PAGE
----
android iot app

This post describes how to build an Android IoT app using Android Things with step by step tutorial.  The goals of this Android Things tutorial are:

  • Build a simple RGB Led controller using Android Things app
  • Build an Android Things app that uses a UI developed using Android API

As you may already know, recently Google has released a new IoT operating system called Android Things. Android Things is OS derived from Android and the interesting part is that we can re-use our Android knowledge to develop Android IoT app. Before diving into Android IoT app, it is important you know what is Android Things and how it works.

In this Android Things tutorial, that explains how to build an Android IoT app using Android Things, we will use Raspberry Pi 3 as IoT development and prototyping board, even if you can use other development boards compatible with Android Things.

If you are eager to know the final result, the video below shows the Android IoT app in action:

This Android IoT app helps you to familiarize with new Android Things APIs. Moreover, this IoT app is useful to have an overview of how to develop an Android IoT app UI. Once you have learned how to build an Android IoT project using Android Things, you can expand it further and add new features. Moreover, Android Things supports not only Leds, but other kinds of peripherals (as motors, servo and so on). This Android IoT project is the starting point to know Android Things and learn how to capitalize your Android experience and apply it to a different field related to the Internet of Things (IoT).

Getting started Android IoT app: Connecting RGB Led to Android Things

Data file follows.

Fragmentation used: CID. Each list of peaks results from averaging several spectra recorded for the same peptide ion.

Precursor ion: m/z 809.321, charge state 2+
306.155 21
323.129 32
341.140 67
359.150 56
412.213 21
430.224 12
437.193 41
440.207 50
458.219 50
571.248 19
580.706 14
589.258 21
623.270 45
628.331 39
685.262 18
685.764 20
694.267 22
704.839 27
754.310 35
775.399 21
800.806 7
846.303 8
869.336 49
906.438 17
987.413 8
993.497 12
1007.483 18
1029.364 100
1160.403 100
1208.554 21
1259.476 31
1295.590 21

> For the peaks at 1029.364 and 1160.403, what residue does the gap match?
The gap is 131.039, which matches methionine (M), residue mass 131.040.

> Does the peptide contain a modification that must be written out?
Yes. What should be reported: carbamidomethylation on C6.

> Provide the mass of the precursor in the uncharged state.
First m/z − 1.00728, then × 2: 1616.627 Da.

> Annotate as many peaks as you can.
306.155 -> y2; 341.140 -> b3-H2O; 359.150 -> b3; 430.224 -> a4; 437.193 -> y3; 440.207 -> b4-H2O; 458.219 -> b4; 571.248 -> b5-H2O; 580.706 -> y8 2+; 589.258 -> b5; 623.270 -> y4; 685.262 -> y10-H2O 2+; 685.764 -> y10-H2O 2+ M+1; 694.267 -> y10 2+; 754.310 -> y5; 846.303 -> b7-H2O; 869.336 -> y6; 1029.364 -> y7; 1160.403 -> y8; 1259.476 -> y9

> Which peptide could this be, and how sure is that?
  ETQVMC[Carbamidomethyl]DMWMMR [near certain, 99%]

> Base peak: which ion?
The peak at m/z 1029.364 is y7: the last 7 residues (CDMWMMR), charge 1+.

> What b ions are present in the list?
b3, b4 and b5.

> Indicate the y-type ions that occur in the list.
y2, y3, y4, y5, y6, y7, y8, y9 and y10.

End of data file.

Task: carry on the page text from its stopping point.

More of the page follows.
Usually, an IoT project has two sides: an electric/electronic side and the software side. To keep things simple so that we can focus our mind on the Android IoT app, this Android IoT application controls a simple RGB led (common anode). This RGB Led is connected to Raspberry using 220Ω resistor, one for each pin. The schematic diagram is shown below:

Android IoT app using Android Things step by step guide

The RGB Led is a common anode led, so Raspberry Pi 3 powers the pin anode. The RGB pins, that control the Led color, connects to Raspberry pins:

  • Pin 29
  • Pin 31
  • Pin 33

These pin numbers are important because later we will use them in the Android IoT app. Check twice the connections before powering Raspberry on.

Now it is time to create the Android IoT application using Android studio. The first step is configuring the Android IoT project using build.gradle:

dependencies {
  provided 'com.google.android.things:androidthings:<latest version>'
}

Android Things uses an Activity as we are used in Android. So let’s create a class called RGBThingActivity and in onCreate method, where we handle Pin communication.

How to use Android Thing to control GPIO Pins: PeripheralManagerService

To handle the communication to the RGB Led, we use GPIO Pins. GPIO pins use a programmable interface to read the device status or to set the output value (High or Low). Using Raspberry GPIO Pins, we turn on or turn off the three color components (Red, Green, and Blue).

Android Things SDK provides a service called PeripheralManagerService to abstract the GPIO communication interface. We have to use it every time we want to read or write data. In the beginning, the Android IoT app initializes the service and then set the pin values:

try {
  // Be aware that in the latest version of Android Things SDK you have to use
  // another way to get the reference (getInstance)
  PeripheralManagerService manager = PeripheralManagerService.getInstance(); 
  blueIO = manager.openGpio("BCM5");
  blueIO.setDirection(Gpio.DIRECTION_OUT_INITIALLY_LOW);
  greenIO = manager.openGpio("BCM6");
  greenIO.setDirection(Gpio.DIRECTION_OUT_INITIALLY_HIGH);
  redIO = manager.openGpio("BCM13");
  redIO.setDirection(Gpio.DIRECTION_OUT_INITIALLY_LOW);
  redIO.setValue(false);
  blueIO.setValue(false);
  greenIO.setValue(false);
}
catch (IOException e) {